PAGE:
Hyundai has increased range of the Kona Electric with 64 kWh battery from 449 to 484 kilometres (WLTP). That’s 35 km more, and the gains have been achieved by mostly mechanical means. Besides, a rear-mounted bicycle carrier is now also available.
The range increase of 35 kilometres (or eight per cent) is not due to changes in the drive or software. Instead, new low-resistance tires and unspecified adjustments to the chassis are intended to lead to lower rolling resistance, which in turn directly reduces consumption. The average energy consumption in the WLTP cycle drops from 15.4 to 14.7 kWh/100 km.
The power output of 150 kW and the energy content of the battery of 64 kWh remain the same. The changes only affect this version of the Kona Electric, which Hyundai is now building at the Czech plant in Nošovice as reported. The somewhat weaker drive version with 100 kW drive power and 39.2 kWh battery does not benefit from the new features. It will continue to be made at the South Korean plant in Ulsan and imported to Europe.
In total, Hyundai promised to triple the availability of its Kona Electric (called Kona Elektro in Germany) for customers in Europe. The increased capacity in the Czech Republic is to “keep pace with rising demand,” that Hyundai says has exceeded expectations since the start of sales in 2018. Dong Woo Choi, President and CEO of Hyundai Motor Europe, sees “a huge potential for EVs in the European market”.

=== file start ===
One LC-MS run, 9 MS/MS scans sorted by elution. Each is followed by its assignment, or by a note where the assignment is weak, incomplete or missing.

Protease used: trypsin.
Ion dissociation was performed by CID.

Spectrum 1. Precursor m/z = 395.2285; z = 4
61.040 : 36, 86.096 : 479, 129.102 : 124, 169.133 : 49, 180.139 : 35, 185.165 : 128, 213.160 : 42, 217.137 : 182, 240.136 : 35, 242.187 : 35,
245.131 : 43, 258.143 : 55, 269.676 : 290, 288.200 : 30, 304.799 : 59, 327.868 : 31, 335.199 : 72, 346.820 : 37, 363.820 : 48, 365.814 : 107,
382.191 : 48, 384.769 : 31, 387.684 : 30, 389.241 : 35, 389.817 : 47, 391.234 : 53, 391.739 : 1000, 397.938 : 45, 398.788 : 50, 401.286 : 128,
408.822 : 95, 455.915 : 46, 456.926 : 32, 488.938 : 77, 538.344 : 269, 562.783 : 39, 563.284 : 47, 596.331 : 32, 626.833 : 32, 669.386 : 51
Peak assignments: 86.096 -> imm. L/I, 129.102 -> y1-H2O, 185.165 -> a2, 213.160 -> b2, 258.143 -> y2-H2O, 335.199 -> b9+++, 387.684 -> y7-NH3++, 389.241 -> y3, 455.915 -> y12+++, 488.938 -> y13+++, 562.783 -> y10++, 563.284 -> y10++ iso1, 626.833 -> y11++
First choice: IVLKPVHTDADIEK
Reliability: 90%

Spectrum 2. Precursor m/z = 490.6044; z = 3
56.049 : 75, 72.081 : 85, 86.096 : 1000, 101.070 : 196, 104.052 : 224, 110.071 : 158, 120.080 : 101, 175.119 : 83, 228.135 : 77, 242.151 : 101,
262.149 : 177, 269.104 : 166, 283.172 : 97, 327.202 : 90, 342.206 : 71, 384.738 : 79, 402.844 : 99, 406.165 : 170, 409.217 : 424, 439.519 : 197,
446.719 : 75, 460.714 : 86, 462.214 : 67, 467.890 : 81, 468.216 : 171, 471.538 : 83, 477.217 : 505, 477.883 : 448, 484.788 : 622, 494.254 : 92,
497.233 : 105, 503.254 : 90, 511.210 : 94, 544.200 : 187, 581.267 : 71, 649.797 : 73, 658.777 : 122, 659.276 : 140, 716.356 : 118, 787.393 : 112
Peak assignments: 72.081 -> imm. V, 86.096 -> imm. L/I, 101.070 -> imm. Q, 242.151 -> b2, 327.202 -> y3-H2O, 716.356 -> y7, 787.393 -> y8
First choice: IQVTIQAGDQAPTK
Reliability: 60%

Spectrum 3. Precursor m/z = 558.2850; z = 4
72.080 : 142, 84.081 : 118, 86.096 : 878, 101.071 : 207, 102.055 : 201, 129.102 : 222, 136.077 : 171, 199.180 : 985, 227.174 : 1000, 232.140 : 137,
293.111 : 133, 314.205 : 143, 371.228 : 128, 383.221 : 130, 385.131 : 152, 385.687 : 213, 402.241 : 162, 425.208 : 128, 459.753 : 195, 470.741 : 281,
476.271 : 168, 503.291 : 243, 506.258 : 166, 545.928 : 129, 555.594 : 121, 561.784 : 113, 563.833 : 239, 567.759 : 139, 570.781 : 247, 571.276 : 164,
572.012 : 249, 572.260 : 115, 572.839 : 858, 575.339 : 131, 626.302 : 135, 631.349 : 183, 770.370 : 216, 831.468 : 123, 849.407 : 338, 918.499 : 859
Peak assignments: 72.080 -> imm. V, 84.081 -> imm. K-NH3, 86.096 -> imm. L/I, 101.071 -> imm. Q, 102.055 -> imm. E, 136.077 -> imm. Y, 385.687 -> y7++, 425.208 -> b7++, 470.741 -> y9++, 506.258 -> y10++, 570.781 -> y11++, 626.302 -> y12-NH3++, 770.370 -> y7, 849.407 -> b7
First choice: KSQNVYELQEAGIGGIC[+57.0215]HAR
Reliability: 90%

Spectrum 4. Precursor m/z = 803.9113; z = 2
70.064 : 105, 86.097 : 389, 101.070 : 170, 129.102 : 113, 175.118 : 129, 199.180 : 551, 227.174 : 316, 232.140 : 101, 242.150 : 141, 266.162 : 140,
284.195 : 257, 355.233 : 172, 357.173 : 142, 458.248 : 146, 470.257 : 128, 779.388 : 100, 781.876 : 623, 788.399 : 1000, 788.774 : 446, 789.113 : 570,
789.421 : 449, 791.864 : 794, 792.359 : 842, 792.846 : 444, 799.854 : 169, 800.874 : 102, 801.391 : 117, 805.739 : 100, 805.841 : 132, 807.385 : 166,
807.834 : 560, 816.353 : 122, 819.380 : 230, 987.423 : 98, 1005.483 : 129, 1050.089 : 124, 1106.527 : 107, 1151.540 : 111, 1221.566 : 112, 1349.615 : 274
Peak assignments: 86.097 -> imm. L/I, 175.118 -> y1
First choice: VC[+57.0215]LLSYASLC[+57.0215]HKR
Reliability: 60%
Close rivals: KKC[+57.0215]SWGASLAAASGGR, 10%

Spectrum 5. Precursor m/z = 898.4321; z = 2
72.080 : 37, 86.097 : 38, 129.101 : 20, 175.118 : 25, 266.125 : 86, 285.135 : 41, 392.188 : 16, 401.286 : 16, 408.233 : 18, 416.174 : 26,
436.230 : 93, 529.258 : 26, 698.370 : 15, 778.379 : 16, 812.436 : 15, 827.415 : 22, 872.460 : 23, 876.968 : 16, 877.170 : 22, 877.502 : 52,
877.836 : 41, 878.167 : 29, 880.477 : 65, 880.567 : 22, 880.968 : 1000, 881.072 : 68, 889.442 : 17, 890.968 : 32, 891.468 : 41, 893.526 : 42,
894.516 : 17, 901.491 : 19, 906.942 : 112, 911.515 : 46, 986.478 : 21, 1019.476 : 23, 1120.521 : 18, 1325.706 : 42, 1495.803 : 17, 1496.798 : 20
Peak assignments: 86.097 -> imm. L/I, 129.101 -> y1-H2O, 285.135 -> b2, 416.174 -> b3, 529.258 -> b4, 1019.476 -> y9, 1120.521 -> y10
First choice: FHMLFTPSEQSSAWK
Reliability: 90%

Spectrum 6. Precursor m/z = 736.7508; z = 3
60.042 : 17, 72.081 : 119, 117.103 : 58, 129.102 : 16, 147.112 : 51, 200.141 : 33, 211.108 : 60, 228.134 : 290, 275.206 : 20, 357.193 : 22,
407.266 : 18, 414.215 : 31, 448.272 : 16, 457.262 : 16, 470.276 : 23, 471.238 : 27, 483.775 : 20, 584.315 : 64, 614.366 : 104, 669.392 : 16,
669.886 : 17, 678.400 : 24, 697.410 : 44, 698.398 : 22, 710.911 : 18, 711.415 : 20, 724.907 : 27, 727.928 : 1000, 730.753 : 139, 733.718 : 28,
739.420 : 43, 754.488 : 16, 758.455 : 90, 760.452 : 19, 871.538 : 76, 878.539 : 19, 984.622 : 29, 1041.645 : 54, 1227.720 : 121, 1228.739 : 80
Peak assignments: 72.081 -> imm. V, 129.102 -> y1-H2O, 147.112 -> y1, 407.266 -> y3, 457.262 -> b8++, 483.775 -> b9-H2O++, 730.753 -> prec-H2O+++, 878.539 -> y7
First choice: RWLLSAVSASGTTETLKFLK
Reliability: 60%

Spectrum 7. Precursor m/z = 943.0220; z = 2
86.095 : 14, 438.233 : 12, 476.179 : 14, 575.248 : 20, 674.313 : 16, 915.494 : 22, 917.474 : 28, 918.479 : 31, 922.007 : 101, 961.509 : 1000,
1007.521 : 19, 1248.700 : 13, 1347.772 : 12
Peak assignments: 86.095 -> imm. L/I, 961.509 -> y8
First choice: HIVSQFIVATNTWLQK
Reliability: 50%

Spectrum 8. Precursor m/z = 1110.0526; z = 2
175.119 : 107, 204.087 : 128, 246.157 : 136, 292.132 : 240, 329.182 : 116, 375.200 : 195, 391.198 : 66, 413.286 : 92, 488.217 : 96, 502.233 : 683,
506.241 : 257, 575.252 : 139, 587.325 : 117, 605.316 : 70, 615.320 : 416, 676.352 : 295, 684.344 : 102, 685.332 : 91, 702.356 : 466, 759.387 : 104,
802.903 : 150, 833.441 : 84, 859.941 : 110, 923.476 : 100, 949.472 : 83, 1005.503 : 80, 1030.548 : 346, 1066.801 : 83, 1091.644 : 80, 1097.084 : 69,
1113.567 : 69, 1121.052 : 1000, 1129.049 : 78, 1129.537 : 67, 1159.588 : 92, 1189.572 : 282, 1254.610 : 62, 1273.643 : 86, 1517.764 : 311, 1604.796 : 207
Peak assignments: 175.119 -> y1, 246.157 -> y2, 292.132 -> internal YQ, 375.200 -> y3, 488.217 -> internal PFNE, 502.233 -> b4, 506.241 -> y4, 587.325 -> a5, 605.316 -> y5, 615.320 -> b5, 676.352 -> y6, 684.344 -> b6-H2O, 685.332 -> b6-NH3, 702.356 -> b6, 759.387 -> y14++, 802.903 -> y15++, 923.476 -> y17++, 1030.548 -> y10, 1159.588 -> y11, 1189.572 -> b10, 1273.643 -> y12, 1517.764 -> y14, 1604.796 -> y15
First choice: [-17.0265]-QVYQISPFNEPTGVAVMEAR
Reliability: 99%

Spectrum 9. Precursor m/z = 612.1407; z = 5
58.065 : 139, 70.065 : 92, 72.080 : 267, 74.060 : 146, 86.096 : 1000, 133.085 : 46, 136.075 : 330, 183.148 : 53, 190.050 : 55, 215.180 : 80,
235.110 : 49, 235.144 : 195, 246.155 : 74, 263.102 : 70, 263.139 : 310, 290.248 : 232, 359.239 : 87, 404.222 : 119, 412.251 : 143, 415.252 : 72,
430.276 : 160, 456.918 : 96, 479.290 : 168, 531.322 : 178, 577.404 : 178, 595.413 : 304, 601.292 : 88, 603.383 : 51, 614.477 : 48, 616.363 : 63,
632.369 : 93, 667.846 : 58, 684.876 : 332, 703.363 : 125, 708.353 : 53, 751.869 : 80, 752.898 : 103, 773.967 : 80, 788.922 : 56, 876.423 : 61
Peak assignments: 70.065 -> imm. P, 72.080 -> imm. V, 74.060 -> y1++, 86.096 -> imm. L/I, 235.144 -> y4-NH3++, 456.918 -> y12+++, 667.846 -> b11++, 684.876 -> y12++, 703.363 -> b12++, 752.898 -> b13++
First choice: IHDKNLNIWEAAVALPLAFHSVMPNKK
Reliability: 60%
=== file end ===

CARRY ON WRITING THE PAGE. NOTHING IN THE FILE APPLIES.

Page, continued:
To make electric driving ever more attractive and their EV more usable, Hyundai is introducing another change to the 150-kW Kona in Europe: a bicycle carrier with a 100-kilogram support load. “With an optional carrier system at the rear on which the Hyundai Original bicycle carrier, available as an accessory, can be mounted, transporting e-bikes, for example, becomes child’s play,” Hyundai describes the bicycle carrier in the communication. The Koreans are hoping for “increased everyday use” from the accessory. However, the Kona Electric still does not have a fully-fledged trailer coupling.
>> With reporting by Sebastian Schaal.
hyundai.news (in German)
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